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What's in a name? Postmodern criticisms of Buddhists under Colonialism

What's in a name? Postmodern criticisms of Buddhists under Colonialism
1 Devonshire Place, Munk School of Global Affairs, Room 208N
Time: Mar 10th, 2:00 pm End: Mar 10th, 4:00 pm
Interest Categories: South Asian, Religion, Study of (FAS), 2000-
Lecture by Patrick Pranke, University of Louisville

The Centre for Southeast Asian Studies and the Centre for South Asian Studies presents

What's in a name? Postmodern criticisms of Buddhists under Colonialism

In a recent anthology of essays titled, How Therav?da is Therav?da? Exploring Buddhist Identities (Silkworm Press 2012), contributors ranging from philologists, anthropologists and area studies specialists of South and Southeast Asian Buddhism have challenged the use of the term Therav?da (Teachings of the Elders) as a legitimate designation of identity by and for the Buddhists of Sri Lanka and the religiously affiliated countries of mainland Southeast Asia. The claim made in these writings is that "Therav?da" emerged as a term of self-reference only during the late colonial era as a product of Orientalist scholarship, and that by accepting this contrived and essentialized identity Buddhists of the region have unwittingly participated in the misunderstanding and misrepresentation of their own multiple and complex Buddhist traditions that collectively go by the name Therav?da today. In this presentation I will challenge that claim along with the methodology and evidence brought to bear in its support. Then, referencing mostly Burmese sources, I will show how in Burma use of the word Therav?da as a term of self-reference pre-dates British conquest and the rise of Orientalism, and further, that contemporary meanings of the word Therav?da in Burma are not incongruous with attested usages in the past.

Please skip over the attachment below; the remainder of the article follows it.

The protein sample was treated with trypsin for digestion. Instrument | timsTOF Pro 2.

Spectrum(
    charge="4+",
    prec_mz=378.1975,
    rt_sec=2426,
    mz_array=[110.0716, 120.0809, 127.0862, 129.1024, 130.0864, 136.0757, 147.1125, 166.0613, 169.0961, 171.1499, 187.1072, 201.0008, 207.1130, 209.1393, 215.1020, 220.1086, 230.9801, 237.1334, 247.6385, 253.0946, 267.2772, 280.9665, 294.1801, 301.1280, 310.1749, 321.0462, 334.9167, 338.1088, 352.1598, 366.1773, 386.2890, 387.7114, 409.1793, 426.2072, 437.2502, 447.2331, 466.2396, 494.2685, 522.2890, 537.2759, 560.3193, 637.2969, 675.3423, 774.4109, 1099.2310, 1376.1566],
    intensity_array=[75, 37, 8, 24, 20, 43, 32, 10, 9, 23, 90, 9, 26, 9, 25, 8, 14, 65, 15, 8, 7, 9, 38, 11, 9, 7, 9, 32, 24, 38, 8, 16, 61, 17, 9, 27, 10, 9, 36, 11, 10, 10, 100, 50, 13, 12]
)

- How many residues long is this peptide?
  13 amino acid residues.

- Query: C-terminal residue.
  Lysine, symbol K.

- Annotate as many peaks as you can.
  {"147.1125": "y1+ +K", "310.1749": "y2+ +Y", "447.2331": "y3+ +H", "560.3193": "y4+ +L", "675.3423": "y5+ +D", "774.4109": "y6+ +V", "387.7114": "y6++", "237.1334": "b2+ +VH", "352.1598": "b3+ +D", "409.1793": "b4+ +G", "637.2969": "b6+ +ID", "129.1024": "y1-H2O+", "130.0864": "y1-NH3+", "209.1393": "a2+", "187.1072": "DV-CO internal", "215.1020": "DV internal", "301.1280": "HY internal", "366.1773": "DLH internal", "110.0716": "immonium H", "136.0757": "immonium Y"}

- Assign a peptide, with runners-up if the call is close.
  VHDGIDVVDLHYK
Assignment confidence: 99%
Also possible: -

Patrick Pranke is an Assistant Professor of Religion in the Humanities at the University of Louisville. He is trained in Buddhist Studies and his area of specialization is Burmese Buddhism. Pranke's interests include Buddhist monastic history and historiography, weikza cult practices, and the interface of Buddhist scholasticism with Burmese popular traditions. Pranke's recent publications include: "Buddhist Foundation Legends" (co-authored with Donald Stadtner), and "Buddhism in Myanmar" in The Buddhist Art of Myanmar
(Asia Society and Yale University Press, 2015); "On Saints and Wizards: Ideals of Human Perfection and Power in Contemporary Burmese Buddhism," in Champions of Buddhism: Weikza Cults in Contemporary Burma (NUS Press, 2014); and Princeton Dictionary of Buddhism, Assistant Editor, (Princeton University Press, 2014).

This event is free and open to all. Registration is required. To register please go to: http://munkschool.utoronto.ca/cseas/event/19017/register/ 

For further information, please contact the Asian Institute at (416) 946-8996.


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